Will Disney+ Kill the Hulu Star?
Disney+ has been successful beyond expectations. While initially it was thought that Disney+’s success would come at the expense of streaming platforms such as Netflix (NASDAQ:NFLX) or Apple’s (NASDAQ:AAPL) streaming service, now it seems like the platform will end up cannibalizing Disney’s own properties a report from the Financial Times says.
According to the FT’s sources, there’s a massive push to re-engineer the company’s entire entertainment business around streaming — foregoing the company’s linear content platforms like the wholly-owned ABC network, and the sports channel ESPN, along with flat-growth Hulu. For Disney, it’s a dilemma with an obvious solution: the number of subscribers to its linear channels continues to tumble while the subscriber base of Disney+ has topped 70 million. So wouldn’t it make sense if it had 120 million subscribers on a single service, rather than 73.7 million on Disney+, 36.6 million on Hulu, and 10 million on ESPN+? Of course, but there are also plenty of risks too in this bundling strategy.
The problem is Disney+ does not make money. Despite the fact that investors have been rewarding the stock for its success in adding subscribers, the service is still loss-making for the company. Disney’s subscriber-losing linear cable and broadcast channels bring in the billions, but they just aren’t as profitable as before. For the financial year that ended October 3, Disney made $6 billion in operating income from its cable channels. But with subscribers migrating by the millions to less-profitable streaming platforms Disney has a problem on its hands.
From the Financial Times:
The networks are now declining assets that would be difficult to divest, according to industry bankers. Instead, Nat Geo was integrated into Disney Plus and FX, a more edgy entertainment channel, was given a digital “lifeboat” through Hulu. Disney has shut down the Disney Channel in the UK and is wringing money out of A&E by selling licensing rights to Discovery for its upcoming streaming service.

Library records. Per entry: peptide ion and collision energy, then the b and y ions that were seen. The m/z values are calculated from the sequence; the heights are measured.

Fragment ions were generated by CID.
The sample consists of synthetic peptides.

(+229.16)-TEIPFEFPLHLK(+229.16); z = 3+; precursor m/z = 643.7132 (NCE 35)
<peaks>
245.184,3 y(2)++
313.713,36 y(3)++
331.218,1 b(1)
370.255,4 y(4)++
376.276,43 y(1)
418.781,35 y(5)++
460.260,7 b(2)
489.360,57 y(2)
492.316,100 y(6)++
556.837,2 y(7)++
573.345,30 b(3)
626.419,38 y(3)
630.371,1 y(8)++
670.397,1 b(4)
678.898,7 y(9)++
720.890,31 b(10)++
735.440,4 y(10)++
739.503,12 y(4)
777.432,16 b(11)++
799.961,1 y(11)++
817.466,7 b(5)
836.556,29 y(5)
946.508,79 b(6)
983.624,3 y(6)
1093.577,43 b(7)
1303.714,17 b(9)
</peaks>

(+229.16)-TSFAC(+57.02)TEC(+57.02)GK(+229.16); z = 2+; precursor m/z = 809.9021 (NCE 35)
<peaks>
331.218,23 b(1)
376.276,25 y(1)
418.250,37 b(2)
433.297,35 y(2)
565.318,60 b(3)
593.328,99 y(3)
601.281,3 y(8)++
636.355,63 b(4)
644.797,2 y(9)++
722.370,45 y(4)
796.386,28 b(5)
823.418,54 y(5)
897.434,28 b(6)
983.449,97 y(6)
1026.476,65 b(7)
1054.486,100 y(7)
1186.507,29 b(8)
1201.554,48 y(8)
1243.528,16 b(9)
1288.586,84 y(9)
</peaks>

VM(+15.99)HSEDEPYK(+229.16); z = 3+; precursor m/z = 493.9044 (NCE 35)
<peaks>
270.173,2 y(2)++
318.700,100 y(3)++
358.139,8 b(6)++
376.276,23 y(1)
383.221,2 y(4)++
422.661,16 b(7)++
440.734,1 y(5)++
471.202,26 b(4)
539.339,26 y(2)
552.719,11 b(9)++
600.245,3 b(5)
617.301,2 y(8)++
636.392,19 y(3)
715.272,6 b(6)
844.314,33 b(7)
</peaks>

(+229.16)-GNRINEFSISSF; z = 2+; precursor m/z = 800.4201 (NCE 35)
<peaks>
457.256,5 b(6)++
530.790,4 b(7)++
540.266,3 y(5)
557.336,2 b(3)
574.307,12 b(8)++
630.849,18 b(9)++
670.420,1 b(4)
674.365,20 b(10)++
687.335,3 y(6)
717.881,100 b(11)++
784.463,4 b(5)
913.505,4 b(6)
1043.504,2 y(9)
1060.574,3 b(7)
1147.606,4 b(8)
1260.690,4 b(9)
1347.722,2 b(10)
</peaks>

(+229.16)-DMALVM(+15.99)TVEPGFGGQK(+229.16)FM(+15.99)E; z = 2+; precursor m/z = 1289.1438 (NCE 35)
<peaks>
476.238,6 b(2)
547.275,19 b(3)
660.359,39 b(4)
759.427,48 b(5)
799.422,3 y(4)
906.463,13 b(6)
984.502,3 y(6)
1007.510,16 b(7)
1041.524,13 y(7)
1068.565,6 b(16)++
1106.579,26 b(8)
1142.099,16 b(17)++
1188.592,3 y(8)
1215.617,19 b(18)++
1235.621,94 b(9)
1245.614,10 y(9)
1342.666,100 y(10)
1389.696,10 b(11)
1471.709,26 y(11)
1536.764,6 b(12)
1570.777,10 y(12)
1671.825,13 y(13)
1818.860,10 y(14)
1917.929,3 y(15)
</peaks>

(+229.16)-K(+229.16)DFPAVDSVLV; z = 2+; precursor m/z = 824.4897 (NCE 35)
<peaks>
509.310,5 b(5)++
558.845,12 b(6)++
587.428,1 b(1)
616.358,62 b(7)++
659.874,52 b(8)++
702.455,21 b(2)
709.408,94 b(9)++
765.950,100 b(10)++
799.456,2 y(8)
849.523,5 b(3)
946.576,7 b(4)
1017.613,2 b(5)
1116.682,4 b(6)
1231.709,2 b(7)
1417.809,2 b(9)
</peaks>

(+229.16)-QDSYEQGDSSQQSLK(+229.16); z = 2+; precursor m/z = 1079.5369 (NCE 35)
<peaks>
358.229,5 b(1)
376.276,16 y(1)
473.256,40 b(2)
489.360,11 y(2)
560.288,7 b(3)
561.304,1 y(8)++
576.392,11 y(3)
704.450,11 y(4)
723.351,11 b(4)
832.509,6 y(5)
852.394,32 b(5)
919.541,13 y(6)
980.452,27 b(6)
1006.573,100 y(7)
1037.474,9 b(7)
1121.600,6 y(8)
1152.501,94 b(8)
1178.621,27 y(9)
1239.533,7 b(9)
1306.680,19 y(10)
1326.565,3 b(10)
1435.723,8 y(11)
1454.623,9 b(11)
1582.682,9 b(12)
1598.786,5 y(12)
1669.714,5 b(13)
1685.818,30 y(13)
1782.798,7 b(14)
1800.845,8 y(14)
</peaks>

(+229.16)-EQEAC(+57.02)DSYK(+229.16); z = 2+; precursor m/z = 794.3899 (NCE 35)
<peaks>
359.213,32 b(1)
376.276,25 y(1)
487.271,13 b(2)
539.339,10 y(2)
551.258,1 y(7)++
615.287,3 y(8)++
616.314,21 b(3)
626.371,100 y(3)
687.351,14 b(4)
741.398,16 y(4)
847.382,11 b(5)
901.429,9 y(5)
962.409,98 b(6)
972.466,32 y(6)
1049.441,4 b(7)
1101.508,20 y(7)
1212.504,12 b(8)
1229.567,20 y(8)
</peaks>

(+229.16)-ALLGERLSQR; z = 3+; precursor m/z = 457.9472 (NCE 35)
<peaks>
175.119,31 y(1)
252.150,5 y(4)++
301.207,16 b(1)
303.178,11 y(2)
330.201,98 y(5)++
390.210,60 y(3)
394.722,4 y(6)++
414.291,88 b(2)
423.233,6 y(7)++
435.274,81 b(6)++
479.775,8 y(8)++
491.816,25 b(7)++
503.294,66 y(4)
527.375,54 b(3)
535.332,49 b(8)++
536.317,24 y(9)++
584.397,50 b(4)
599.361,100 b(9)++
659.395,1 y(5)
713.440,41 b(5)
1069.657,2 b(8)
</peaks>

ESPN, which has seen some of the steepest declines in viewership, needs to pay hundreds of millions of dollars to secure the rights to broadcast professional sports. To recoup that, the Financial Times quotes a former broadcasting executive that says the service would need to be priced somewhere around $40-$45 a month yet on average subscribers only pay $4.50 for the channel.
If anything, this is a problem that all legacy media companies are currently faced with. The stock market has commanded that the future of entertainment is streaming. Warner Brothers, for instance, recently announced that Wonder Woman 1984 and their entire 2021 library will go to HBO Max and theaters simultaneously. If other reports are to be believed, more streaming offerings are coming from the media giant including a streaming version of CNN. With the exception of Covid, the financials generally aren’t there to support this move — save for a massive hike in prices.
According to a report from Dataxis, a research firm, the Average Revenue Per User (ARPU) from streaming services isn’t expected to get much above $15 even by 2024.
At the same time, ARPU from Pay-TV subscriptions is over $100. But keep in mind that there’s an aggressive middleman in between the channel and the viewer called the cable or satellite company. With streaming, it’s a pure over-the-top play: the ISP acts as a dumb pipe.
Ultimately Disney+ and other streaming services will win out for profitability because of the network effect and the lack of needing to negotiate distribution terms. Amalgamation and scale helps. Disney+ is the better-known brand than Hulu, despite slightly different demographic targets. But it’s a long way to that point, and there’s going to be an ugly stain on balance sheets to get there — offset by stock market gains.
News Source: Financial Times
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